“We started to understand the challenges, and knew that we needed to be supporting a range of interventions: supporting local communities and livelihoods; educating about environmental threats; collecting data about endangered species; regenerating ecosystems; addressing supply chains, global policy and financial systems; shifting consumer culture and habits; as well as rethinking philanthropy and even conservation itself — in order to effect lasting change,” she told Mongabay.
Sweidan adds that they started surveying the philanthropic landscape in the late 1990s (she and Adam started the Synchronicity Foundation in 2000), but when they shifted to the environment, they quickly saw biodiversity conservation wasn’t receiving the level of resources that other issues were attracting.
“When we first stepped fully into ‘the environmental arena’ it became very clear, very quickly, that biodiversity loss was not only on track to become one of the biggest issues of our time, but that biodiversity conservation was a grossly underfunded sector,” she said. “It was a major gap.”
“There wasn’t and there still isn’t enough funding going into conservation,” she continued, noting that only 3-4% of U.K. philanthropy goes to environment-related causes. “For far too many years, supporting conservation was a very niche activity: we all failed to understand the inextricable links between the natural world and ourselves.”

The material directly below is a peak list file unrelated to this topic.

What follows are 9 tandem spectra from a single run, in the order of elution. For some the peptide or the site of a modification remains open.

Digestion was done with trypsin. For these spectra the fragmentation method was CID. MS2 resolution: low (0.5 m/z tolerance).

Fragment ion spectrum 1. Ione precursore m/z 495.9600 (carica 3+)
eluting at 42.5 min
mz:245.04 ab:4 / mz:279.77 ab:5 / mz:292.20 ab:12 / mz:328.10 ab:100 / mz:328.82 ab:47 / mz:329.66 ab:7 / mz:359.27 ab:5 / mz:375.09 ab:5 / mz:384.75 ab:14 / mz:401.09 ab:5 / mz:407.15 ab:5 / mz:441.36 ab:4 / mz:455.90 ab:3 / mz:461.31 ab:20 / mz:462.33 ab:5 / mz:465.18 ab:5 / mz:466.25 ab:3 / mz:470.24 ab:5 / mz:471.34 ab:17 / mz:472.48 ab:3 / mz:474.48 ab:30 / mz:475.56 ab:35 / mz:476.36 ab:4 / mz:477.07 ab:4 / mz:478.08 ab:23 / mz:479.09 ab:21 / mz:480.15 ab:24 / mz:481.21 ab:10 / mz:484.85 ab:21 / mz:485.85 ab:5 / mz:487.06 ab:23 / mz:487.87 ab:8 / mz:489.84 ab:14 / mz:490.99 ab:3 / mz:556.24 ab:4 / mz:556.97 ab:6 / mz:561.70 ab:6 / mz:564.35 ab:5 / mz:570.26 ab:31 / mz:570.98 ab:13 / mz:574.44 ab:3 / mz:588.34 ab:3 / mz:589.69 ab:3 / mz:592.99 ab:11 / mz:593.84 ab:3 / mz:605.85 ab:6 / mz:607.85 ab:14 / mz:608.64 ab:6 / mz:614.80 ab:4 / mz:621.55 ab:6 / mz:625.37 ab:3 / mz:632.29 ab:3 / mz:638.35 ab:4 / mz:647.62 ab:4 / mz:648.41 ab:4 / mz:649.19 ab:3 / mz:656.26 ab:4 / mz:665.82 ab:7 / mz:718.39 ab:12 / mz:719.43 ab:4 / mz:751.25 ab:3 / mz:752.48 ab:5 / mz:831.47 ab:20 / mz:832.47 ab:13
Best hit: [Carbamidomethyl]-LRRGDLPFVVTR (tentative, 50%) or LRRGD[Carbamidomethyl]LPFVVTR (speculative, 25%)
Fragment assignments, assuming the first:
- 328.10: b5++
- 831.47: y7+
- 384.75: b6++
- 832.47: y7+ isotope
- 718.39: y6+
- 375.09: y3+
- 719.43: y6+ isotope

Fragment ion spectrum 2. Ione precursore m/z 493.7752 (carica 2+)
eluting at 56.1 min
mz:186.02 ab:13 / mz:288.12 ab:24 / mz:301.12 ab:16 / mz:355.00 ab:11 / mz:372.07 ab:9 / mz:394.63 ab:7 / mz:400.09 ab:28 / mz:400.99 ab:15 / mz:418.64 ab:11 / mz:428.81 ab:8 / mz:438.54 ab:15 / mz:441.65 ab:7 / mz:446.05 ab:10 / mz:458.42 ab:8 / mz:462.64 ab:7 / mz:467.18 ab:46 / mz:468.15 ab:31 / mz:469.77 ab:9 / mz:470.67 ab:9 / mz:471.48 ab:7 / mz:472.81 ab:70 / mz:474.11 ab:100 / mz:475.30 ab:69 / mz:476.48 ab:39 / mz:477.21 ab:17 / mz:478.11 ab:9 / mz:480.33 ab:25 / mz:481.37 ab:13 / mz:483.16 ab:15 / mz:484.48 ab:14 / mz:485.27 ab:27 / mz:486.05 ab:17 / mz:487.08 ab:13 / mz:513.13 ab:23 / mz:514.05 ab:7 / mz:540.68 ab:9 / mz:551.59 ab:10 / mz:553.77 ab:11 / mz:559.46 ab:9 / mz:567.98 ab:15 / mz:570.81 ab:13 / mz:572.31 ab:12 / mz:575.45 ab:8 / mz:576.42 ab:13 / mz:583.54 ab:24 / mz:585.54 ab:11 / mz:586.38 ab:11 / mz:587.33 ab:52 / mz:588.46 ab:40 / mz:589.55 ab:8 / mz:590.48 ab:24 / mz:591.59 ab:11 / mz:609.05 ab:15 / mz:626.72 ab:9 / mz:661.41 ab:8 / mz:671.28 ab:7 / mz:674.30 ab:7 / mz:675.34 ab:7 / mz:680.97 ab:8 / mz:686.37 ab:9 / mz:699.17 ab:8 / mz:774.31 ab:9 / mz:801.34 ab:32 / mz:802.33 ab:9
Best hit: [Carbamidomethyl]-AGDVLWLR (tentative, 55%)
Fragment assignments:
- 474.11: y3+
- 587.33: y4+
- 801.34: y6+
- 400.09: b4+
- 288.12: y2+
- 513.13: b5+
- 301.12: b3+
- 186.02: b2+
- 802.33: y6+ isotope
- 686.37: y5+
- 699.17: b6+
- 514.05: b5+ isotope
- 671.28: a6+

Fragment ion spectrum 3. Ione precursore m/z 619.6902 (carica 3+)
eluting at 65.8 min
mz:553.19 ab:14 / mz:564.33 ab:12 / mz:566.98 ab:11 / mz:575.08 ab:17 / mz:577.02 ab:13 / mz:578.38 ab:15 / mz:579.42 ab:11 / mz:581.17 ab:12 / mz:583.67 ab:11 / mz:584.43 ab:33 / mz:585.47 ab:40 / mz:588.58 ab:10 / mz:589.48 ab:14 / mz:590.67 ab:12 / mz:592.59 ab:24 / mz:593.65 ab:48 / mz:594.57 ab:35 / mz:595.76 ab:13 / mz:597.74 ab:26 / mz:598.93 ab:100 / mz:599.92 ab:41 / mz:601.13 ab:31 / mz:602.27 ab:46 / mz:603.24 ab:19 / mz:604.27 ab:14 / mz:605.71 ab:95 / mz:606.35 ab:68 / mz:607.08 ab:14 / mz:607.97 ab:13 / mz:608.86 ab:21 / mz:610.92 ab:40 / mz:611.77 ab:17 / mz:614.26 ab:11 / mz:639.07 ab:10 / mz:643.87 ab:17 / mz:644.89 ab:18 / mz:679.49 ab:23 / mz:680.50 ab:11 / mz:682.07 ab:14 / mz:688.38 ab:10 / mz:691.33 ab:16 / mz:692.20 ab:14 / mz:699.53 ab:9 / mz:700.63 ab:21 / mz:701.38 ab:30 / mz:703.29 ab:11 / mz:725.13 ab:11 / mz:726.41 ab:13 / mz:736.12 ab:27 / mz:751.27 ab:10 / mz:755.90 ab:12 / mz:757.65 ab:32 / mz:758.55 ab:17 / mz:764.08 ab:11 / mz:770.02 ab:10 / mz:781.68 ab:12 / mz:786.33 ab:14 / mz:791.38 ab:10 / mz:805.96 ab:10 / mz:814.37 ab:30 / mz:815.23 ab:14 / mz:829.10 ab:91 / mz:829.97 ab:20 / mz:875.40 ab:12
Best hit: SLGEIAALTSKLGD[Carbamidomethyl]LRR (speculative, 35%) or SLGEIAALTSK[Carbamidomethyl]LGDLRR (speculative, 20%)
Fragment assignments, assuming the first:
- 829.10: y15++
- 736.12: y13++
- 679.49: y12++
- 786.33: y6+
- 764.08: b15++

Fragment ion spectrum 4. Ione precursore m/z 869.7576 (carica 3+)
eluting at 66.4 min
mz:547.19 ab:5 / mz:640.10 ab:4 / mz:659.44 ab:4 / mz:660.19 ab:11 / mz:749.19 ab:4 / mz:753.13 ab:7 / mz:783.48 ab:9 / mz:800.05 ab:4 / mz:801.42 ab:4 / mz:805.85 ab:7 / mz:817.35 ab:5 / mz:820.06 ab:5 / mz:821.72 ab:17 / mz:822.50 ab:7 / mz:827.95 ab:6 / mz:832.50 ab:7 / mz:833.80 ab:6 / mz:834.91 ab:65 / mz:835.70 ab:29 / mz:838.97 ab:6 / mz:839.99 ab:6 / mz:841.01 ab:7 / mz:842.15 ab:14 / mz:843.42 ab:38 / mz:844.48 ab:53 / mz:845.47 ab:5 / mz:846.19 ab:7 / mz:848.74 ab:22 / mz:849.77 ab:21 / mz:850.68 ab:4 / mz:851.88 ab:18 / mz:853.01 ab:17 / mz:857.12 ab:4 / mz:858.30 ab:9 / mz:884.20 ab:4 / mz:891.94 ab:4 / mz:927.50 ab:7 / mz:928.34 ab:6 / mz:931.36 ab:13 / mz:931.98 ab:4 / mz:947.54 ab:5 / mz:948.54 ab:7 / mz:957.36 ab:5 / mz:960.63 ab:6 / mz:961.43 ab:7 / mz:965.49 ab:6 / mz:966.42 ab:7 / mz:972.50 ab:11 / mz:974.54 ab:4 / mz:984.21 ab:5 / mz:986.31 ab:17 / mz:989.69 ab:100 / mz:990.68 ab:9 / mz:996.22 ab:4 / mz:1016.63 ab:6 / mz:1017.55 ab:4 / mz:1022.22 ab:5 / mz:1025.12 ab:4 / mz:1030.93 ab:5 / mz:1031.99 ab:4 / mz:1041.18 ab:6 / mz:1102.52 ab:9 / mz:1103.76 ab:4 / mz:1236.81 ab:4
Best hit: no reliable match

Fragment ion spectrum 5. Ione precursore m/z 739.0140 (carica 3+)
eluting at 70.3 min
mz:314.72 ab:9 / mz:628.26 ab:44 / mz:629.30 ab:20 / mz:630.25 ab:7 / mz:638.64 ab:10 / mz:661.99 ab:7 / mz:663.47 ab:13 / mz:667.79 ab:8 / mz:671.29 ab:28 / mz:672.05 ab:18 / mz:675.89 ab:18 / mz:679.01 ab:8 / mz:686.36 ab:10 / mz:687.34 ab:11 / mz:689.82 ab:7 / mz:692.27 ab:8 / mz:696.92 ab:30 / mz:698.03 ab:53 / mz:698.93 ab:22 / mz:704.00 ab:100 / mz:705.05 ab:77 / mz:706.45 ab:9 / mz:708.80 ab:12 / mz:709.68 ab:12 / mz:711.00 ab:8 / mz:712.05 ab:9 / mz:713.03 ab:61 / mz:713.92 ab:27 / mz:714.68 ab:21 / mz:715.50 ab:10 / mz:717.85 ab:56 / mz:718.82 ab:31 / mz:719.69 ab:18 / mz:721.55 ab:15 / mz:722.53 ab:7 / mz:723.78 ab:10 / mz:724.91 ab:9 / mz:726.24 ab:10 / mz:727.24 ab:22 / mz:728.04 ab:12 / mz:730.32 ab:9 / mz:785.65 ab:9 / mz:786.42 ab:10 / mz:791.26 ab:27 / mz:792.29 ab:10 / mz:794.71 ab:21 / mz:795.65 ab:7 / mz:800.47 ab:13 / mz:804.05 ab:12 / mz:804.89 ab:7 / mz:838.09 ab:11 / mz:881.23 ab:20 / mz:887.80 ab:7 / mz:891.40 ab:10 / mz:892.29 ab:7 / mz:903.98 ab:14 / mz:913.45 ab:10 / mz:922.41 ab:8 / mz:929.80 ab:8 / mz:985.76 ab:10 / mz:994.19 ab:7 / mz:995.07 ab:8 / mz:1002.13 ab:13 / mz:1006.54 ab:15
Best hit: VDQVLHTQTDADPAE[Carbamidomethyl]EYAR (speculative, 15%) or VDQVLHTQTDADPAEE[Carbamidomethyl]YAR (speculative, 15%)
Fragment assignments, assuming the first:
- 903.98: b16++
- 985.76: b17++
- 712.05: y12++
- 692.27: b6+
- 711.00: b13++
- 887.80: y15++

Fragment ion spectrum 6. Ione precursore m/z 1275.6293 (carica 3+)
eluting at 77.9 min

Sweidan says that Synchronicity Earth’s prioritization of underfunded areas within the conservation sector “means that we are focused on the gaps within the gaps.”
“Conservation is often seen as something of a luxury, connections are seldom drawn between protecting and restoring nature and progress towards U.N. SDG targets, for example, or between diverse and abundant ecosystems and human health,” she said.
But the COVID-19 pandemic may change that siloed view.
“This last year has highlighted the interconnectivity of everything in a way that we could never have articulated without going through it. Sectors that were for some, seemingly unrelated, are now talking to each other. There are enormous opportunities in the finance sector around ESG. And an ever-increasing number of people are becoming more aware of where they invest their money, the consumer choices they make, and companies are having to react to this.”
Sweidan talked about Synchronicity Earth and more during a February 2021 interview with Mongabay founder and CEO Rhett A. Butler.